Wednesday, October 19, 2016

What Am I Going to Do with My Life? Yom Kippur, Rabbi Shira Stutman

We were sitting on the beach in Tel Aviv, and talking about tattoos. There were about 15 of us, a group from Sixth & I’s annual Israel trip. One of the participants that year, Isaac Colon, owns a tattoo shop in Columbia Heights. We were talking about the business, and about tattoos in general.

“I could never get a tattoo,” said Amy Kurz. “I can’t imagine that when I was old, I’d still want anything that I got when I was young.”

Another, tattooed, participant responded: “A tattoo that you get when you’re 18? No one knows who they are at 18. But by 24, 25? You know exactly who you are.”

That has not been my lived experience. I’m 43 years old, and I’m still figuring it out. Am I spending my time well? Are my priorities in order? There’s a Mary Oliver poem called “The Summer Day,” which Julien Guttman read beautifully at Rosh Hashanah services, and which ends with an exquisite charge:

Doesn't everything die at last, and too soon?
Tell me, what is it you plan to do
with your one wild and precious life?
A secret: This poem stresses me out. I know life is precious. And I’m fairly certain that I get only one shot at it.  Unlike Buddhists, Jews have never been big on reincarnation. We are, however, quite expert at second-guessing ourselves.  What if I don’t get it right?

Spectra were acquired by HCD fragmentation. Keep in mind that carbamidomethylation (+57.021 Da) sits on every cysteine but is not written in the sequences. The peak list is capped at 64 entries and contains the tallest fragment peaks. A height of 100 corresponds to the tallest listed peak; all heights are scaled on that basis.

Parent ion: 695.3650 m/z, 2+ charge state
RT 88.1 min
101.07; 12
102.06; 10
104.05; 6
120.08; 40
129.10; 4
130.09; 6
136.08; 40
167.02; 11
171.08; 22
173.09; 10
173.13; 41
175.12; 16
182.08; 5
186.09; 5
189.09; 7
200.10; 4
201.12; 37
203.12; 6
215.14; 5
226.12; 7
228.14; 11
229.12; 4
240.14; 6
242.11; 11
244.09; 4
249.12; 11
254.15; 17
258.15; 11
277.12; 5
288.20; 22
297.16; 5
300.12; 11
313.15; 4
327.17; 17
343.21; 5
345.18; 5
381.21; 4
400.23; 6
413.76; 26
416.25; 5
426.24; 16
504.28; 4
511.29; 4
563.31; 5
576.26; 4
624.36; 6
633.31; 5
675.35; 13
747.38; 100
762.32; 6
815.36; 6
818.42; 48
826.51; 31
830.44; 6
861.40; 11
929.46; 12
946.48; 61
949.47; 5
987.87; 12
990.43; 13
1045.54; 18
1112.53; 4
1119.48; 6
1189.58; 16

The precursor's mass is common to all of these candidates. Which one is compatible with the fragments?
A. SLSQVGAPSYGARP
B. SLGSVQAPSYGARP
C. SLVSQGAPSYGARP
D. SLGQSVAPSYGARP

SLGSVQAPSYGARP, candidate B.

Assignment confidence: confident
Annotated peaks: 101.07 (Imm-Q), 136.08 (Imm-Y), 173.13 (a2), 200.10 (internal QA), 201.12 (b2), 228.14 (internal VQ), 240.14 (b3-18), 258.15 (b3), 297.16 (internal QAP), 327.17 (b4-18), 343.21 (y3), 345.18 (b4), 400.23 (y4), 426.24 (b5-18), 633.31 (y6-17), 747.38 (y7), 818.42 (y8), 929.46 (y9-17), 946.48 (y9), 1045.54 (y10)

What is it you plan to do/with your one wild and precious life?
What a Jewish question. We are a people of yearning and growth. The Jewish drive toward success  (“success”) is strong. “The world as it is is not the world as it could be” is perhaps one of our core mottos. We are the people who brought the world the labor movement, the neo-con movement, who stood as strong allies in the civil rights movement. We are not shy about making money (that’s the topic of another sermon), and use it to better the world and also for our own benefit. What does the Jewish mother ask her child at the end of a day of school? Not “did you have fun?” or “did you see your friends” but instead “did you ask a good question?” The most well-known Hebrew phrase in America right now is, arguably, tikkun olam, to heal the world. “Tikkun Olam -- it brings the community together and it helps repair the world.  It bridges differences that once looked unbridgeable.” President Barack Obama. It’s a heavy lift.  

Rosh Hashanah and Yom Kippur are the quintessential holidays of growth. The goal of these holidays is to look inward, take stock, plan to do differently in the year to come. The shofar is played every morning at services for a full month before the holiday, a way to remind us that the clock is ticking, teshuva is waiting. As we stand and beat our chests last night and today, we acknowledge ancient sins and contemporary ones, as well:

Let us ask ourselves hard questions, For this is the time for truth.
How much time did we waste In the year that is now gone?
Did we fill our days with life Or were they dull and empty?  
The kind deed: did we perform it or postpone it?
The unnecessary gibe: did we say it or hold it back?
Did we live by false values?
Did we deceive others?
Did we deceive ourselves?
Did we live right, And if not, Then have we learned, and will we change?
Hayom! We call out, again and again, on Rosh Hashanah. Make that change--Today! We demand it of God, we demand it of ourselves. Change!